My battery salesman told me a scary story a few weeks ago. He delivers batteries to garages around the state and has one garage up north that sells ten times more batteries than any other garage. He asked the owner of the garage how he was able to sell so many batteries. The owner pulled out a sharpened screw driver, held it up, and proudly stated “this sells me batteries”. What the garage owner was doing was opening the hood during a routine service, looking at the battery to see if it was at least a few years old, checking out the customer (I would imagine he preyed on women), and then poking a hole in the battery. He would then go to the customer, explain that the battery was leaking, and sell the customer a new battery. I expect this crook will get caught if he’s dumb enough to brag about his exploits.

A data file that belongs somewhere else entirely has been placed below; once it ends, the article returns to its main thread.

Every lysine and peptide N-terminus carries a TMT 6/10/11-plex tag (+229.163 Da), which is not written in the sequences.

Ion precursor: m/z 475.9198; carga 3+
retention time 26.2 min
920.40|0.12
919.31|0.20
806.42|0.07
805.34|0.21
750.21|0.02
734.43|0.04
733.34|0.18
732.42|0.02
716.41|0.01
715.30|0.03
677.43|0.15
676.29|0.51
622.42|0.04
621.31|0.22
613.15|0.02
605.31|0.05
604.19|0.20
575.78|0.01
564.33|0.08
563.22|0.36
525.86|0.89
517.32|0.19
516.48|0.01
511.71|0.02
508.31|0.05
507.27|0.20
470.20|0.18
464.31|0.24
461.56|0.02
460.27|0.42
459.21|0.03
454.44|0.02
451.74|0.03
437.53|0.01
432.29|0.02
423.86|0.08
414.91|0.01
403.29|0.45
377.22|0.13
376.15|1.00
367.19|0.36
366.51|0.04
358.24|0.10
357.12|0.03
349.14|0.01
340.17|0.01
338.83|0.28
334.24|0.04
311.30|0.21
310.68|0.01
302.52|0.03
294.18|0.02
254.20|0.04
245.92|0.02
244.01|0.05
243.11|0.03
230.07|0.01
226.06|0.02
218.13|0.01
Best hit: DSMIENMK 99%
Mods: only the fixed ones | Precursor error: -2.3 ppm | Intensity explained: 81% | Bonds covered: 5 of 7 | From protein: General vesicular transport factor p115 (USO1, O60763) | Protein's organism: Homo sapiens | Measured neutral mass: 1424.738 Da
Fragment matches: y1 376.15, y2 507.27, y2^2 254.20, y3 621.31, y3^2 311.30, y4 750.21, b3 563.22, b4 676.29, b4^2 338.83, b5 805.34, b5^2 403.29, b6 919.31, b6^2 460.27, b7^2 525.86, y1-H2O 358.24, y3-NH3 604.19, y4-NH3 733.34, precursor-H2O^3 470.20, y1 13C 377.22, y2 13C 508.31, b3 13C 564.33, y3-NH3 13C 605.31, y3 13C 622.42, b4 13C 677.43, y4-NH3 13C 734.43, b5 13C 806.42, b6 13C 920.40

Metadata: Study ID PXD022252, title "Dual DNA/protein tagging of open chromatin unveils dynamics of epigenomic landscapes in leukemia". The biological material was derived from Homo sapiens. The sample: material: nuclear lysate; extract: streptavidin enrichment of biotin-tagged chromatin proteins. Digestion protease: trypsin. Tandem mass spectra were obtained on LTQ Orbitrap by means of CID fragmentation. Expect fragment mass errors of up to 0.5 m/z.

It is common to take your car in for some basic service and have a garage recommend repair work. How can you be certain that you need the recommended repairs? I’m sure most of the customers who had holes poked in their batteries didn’t question the need for repair. We are not all technically savvy about automobiles. I have only seen one leaking battery in the last twenty years and it leaked after I accidentally dropped on the floor.
The best defense against being sold unnecessary repair work is to ask questions. Ask to see the loose, worn, or broken part. Ask how much longer before the part will fail. Call and ask someone you trust for a second opinion. Most garages and mechanics are honest but there are some that will recommend services that you might not need.